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SEND Outside of the Classroom

How do we ensure, as a school community, that we are inclusive and offer the same opportunities for SEND pupils both inside and outside of the classroom and across the wider curriculum?

St. Luke’s Catholic Primary School wishes to be recognised as a school at the heart of the community, providing an inclusive, safe, caring and stimulating environment in which to learn. Equal opportunities permeate through all aspects of our school life and is the responsibility of every member of the school community.

As professionals, we offer opportunities for pupils’ regardless of their age, gender, race, faith or disability. We encourage pupils to take an active participation in all areas of school life.

Below are some examples of how our SEND pupils participate in wider school life opportunities.

Mini-Vinnies:

 

Mini Vinnies are a group of Key stage 2 pupils who volunteer to meet every week to look at how to tackle poverty. The volunteers of Mini Vinnies are members of the St. Vincent de Paul Society.

During their sessions, the Mini Vinnies look at how to turn ‘talk into action.’ They have opportunities to discuss the local/national and international issues and plan how they can have an impact at St. Luke’s.

Forest School:

For the past 2 years, St. Luke’s Catholic Primary School have provided the children with outdoor education at Chetwynd Deer Park.

All children, including those with additional needs/disabilities, have regular opportunities to participate in a holistic curriculum and to learn within the natural environment.

Our Forest School is particularly important for our pupils who may find challenges with social, emotional, mental health difficulties; we aim to support any barriers through providing activities to promote:

  1. Emotional well-being: Time spent outdoors proven to help relieve stress and anxiety.
  2. Self-confidence: Overcoming challenges and taking risks such as tree climbing/ropes courses.
  3. Self-regulation: (Control thought and behaviour); Reflecting and adapting when something is not going well. For example, encountering a mini raft that doesn’t float, requires making adjustments to improve it.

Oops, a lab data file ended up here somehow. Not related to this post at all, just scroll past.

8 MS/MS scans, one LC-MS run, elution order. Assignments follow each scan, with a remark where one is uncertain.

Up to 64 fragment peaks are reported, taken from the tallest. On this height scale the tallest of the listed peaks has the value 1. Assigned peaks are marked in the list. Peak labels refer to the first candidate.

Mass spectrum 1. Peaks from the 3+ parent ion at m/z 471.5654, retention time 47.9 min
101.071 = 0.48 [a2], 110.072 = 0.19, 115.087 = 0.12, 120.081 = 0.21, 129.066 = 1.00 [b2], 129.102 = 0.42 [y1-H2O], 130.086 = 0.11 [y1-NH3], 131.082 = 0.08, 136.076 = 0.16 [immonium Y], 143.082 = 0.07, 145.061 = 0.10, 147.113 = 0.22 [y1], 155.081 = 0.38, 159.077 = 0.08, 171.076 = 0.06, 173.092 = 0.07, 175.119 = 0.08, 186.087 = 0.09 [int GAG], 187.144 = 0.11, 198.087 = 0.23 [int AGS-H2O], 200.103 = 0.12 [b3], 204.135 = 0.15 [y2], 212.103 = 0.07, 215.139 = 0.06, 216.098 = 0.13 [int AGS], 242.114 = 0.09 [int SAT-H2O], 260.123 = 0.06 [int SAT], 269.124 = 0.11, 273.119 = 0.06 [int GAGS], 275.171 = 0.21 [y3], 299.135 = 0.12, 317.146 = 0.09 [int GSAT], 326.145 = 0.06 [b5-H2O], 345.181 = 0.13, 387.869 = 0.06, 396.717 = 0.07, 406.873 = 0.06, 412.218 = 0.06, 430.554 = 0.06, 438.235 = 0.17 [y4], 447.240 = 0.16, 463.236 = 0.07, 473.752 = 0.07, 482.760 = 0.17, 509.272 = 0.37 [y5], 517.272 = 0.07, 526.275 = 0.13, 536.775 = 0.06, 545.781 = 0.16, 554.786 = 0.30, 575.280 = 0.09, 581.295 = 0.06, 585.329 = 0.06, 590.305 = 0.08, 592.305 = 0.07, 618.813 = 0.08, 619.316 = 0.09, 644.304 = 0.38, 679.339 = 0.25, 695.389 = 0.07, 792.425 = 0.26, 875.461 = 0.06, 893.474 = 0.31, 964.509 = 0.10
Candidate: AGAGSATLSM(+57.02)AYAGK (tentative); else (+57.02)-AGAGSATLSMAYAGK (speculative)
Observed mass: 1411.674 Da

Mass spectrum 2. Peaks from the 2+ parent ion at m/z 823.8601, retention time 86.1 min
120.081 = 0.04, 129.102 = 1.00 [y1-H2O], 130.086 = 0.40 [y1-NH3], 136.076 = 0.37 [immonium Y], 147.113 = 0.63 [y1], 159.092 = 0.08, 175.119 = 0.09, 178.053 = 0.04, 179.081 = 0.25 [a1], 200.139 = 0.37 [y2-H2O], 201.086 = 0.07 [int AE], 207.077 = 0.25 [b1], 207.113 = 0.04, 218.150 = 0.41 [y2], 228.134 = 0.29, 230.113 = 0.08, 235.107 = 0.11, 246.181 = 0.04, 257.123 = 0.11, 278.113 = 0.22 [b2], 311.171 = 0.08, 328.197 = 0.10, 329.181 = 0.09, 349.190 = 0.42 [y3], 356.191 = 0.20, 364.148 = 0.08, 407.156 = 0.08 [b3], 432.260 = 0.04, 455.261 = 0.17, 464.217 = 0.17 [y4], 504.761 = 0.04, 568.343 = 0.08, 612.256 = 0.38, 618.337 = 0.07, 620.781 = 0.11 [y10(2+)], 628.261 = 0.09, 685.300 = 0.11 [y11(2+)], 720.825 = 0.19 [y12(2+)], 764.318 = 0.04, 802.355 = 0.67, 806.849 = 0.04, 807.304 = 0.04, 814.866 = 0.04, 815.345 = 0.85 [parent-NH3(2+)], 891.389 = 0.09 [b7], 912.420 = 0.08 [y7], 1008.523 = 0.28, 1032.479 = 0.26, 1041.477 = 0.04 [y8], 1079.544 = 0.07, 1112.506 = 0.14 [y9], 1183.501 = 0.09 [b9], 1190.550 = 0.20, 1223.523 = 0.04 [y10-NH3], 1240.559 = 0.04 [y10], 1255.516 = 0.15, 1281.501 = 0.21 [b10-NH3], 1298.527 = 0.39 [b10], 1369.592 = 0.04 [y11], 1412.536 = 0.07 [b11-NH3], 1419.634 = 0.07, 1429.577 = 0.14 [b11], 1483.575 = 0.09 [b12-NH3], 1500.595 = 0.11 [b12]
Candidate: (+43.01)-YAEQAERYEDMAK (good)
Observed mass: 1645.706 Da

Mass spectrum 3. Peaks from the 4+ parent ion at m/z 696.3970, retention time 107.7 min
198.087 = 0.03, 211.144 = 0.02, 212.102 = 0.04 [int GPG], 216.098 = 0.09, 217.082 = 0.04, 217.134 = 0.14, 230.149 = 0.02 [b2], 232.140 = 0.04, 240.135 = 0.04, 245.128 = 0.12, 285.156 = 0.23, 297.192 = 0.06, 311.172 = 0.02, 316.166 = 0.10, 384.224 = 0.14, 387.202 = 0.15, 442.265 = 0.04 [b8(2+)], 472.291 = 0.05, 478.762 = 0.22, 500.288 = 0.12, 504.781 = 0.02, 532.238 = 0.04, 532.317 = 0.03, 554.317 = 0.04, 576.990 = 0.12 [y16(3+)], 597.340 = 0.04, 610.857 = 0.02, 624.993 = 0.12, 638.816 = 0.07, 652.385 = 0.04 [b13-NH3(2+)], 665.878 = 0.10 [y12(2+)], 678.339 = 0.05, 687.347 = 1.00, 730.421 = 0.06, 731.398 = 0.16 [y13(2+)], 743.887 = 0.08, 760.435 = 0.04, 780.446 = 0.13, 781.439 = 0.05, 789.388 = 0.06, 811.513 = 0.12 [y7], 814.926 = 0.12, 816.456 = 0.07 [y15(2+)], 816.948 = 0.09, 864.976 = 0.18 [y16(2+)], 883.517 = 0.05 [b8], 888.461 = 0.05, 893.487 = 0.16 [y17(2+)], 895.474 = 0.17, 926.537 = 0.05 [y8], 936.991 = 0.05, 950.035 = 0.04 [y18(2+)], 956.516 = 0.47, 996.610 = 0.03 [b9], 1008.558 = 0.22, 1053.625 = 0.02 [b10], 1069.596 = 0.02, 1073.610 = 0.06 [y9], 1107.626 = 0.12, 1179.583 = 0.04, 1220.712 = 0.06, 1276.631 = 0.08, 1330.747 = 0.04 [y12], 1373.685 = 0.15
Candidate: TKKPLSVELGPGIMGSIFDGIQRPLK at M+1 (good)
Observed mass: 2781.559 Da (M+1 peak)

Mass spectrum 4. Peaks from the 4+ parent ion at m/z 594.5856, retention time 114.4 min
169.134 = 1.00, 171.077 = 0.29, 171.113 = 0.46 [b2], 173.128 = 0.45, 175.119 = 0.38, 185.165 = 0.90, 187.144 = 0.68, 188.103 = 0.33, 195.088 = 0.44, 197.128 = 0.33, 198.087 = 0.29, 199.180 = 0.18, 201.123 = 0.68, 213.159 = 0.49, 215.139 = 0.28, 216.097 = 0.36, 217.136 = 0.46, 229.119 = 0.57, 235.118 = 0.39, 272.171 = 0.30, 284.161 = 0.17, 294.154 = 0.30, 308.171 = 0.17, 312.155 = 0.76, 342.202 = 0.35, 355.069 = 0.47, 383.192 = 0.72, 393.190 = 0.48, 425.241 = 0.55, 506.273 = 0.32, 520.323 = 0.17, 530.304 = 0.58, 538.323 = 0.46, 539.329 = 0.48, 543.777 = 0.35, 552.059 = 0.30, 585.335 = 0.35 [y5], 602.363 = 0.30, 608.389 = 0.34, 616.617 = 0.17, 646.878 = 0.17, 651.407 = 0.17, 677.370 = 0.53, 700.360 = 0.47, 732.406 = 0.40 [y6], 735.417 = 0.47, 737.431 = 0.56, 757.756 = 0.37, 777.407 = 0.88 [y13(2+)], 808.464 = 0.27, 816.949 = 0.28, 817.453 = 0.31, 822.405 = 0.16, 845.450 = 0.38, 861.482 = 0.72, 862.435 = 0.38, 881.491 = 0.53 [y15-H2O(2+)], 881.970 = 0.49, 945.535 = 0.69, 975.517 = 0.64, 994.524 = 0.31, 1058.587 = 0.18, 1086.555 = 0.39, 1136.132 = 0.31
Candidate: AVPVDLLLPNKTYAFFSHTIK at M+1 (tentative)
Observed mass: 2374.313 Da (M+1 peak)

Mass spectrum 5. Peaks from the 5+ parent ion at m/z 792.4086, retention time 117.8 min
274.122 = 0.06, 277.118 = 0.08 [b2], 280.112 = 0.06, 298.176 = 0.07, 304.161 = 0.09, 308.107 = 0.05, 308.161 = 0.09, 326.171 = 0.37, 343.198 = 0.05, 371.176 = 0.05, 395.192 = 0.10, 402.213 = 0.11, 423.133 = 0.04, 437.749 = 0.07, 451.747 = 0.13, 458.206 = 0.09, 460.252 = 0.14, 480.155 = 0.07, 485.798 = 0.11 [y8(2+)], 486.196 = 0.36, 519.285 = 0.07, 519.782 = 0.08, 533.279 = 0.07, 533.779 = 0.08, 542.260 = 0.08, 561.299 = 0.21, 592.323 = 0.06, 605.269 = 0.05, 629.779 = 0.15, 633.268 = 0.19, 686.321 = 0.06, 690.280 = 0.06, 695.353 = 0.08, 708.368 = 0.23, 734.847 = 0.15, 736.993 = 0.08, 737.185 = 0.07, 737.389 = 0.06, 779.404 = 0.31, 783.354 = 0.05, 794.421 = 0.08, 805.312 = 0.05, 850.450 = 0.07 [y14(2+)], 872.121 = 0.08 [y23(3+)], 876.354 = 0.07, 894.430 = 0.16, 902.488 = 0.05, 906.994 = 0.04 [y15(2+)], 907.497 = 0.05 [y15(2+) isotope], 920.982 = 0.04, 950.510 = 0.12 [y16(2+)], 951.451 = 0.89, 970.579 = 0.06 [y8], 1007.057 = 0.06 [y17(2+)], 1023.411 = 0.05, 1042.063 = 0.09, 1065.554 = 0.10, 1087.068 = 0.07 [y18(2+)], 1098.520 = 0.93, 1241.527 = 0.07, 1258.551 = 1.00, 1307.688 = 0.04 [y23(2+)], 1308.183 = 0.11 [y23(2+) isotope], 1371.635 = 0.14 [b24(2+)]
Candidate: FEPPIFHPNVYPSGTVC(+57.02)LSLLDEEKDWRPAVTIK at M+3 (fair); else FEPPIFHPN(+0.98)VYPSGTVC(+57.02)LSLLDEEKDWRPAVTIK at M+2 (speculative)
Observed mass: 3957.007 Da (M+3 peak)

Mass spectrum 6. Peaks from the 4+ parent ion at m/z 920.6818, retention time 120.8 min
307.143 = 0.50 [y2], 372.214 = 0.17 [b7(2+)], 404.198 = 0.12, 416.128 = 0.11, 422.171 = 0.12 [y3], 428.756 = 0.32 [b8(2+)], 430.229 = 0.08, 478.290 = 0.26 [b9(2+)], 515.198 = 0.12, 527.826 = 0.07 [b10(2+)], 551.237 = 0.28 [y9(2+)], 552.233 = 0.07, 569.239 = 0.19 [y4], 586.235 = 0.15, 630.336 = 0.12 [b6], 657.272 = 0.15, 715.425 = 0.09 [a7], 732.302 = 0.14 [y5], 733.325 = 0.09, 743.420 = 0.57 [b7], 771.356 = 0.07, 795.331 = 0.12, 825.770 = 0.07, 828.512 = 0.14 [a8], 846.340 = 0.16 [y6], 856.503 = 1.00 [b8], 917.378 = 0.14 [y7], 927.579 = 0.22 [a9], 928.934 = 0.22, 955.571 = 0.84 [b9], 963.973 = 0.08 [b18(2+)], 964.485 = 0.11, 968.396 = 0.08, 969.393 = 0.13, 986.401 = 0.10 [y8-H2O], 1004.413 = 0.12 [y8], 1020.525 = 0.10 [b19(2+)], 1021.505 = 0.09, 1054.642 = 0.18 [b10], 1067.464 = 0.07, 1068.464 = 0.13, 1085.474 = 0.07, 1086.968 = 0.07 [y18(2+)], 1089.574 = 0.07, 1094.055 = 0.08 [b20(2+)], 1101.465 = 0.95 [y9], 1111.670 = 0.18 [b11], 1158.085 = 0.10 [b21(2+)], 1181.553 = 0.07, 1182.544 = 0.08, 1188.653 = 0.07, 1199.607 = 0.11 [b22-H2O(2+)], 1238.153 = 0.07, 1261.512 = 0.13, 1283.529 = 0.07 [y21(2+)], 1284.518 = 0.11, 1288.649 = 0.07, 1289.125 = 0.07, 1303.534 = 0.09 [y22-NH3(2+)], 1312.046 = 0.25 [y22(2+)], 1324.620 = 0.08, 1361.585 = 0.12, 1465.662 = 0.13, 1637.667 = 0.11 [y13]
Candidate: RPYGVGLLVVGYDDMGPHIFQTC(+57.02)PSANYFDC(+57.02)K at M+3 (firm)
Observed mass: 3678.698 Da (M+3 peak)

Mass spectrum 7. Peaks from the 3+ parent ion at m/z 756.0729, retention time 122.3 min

4. Concentration: Staying focussed on an activity, such as bird spotting or constructing a wooden bird feeder.
  5. Self-esteem: Child led group activities or projects often allows them to contribute their ideas, consequently increasing self-worth. For example, designing a bridge.
  6. Stress management: Sensory engagement during calming activities such as nature walks, bird spotting and insect identification.
  7. Emotional coping mechanisms: Children are given opportunities to talk about their worries and fears during fire circle time. Child led activities give opportunities for independent problem solving.
  8. Self-efficacy: (Child’s belief in their ability to accomplish a task): Child led tasks provide opportunities to succeed without external guidance.
  9. Emotional reactivity: (Ability to manage emotions when upset) The unconstrained nature of Forest school may allow children to compose themselves and harness their emotions.
  10. Social skills: Children are given the opportunity to mix with peers that they have been isolated from during the Covid-19 lockdown.

For pupils with physical/sensory difficulties; we complete risk assessments to ensure that we can remove any barriers to participation. At present, we are working with the Chetwynd Deer park to improve the disabled access around the site.